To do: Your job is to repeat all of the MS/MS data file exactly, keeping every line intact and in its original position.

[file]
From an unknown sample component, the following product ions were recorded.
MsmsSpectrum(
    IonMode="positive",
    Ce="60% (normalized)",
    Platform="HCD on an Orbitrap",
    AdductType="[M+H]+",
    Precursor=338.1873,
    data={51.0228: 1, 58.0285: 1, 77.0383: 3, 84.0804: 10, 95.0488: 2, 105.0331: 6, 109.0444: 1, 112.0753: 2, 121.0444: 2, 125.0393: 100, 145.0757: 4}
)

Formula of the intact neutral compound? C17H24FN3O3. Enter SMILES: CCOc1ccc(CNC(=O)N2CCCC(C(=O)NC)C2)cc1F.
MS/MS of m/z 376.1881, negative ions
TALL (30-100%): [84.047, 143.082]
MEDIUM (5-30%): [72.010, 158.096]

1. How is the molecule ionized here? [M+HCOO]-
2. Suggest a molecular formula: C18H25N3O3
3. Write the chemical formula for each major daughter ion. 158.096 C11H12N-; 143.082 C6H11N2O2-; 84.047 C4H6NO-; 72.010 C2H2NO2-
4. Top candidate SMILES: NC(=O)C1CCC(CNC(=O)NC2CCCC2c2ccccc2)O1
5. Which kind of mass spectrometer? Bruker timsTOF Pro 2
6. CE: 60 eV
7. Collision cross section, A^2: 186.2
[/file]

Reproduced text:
From an unknown sample component, the following product ions were recorded.
MsmsSpectrum(
    IonMode="positive",
    Ce="60% (normalized)",
    Platform="HCD on an Orbitrap",
    AdductType="[M+H]+",
    Precursor=338.1873,
    data={51.0228: 1, 58.0285: 1, 77.0383: 3, 84.0804: 10, 95.0488: 2, 105.0331: 6, 109.0444: 1, 112.0753: 2, 121.0444: 2, 125.0393: 100, 145.0757: 4}
)

Formula of the intact neutral compound? C17H24FN3O3. Enter SMILES: CCOc1ccc(CNC(=O)N2CCCC(C(=O)NC)C2)cc1F.
MS/MS of m/z 376.1881, negative ions
TALL (30-100%): [84.047, 143.082]
MEDIUM (5-30%): [72.010, 158.096]

1. How is the molecule ionized here? [M+HCOO]-
2. Suggest a molecular formula: C18H25N3O3
3. Write the chemical formula for each major daughter ion. 158.096 C11H12N-; 143.082 C6H11N2O2-; 84.047 C4H6NO-; 72.010 C2H2NO2-
4. Top candidate SMILES: NC(=O)C1CCC(CNC(=O)NC2CCCC2c2ccccc2)O1
5. Which kind of mass spectrometer? Bruker timsTOF Pro 2
6. CE: 60 eV
7. Collision cross section, A^2: 186.2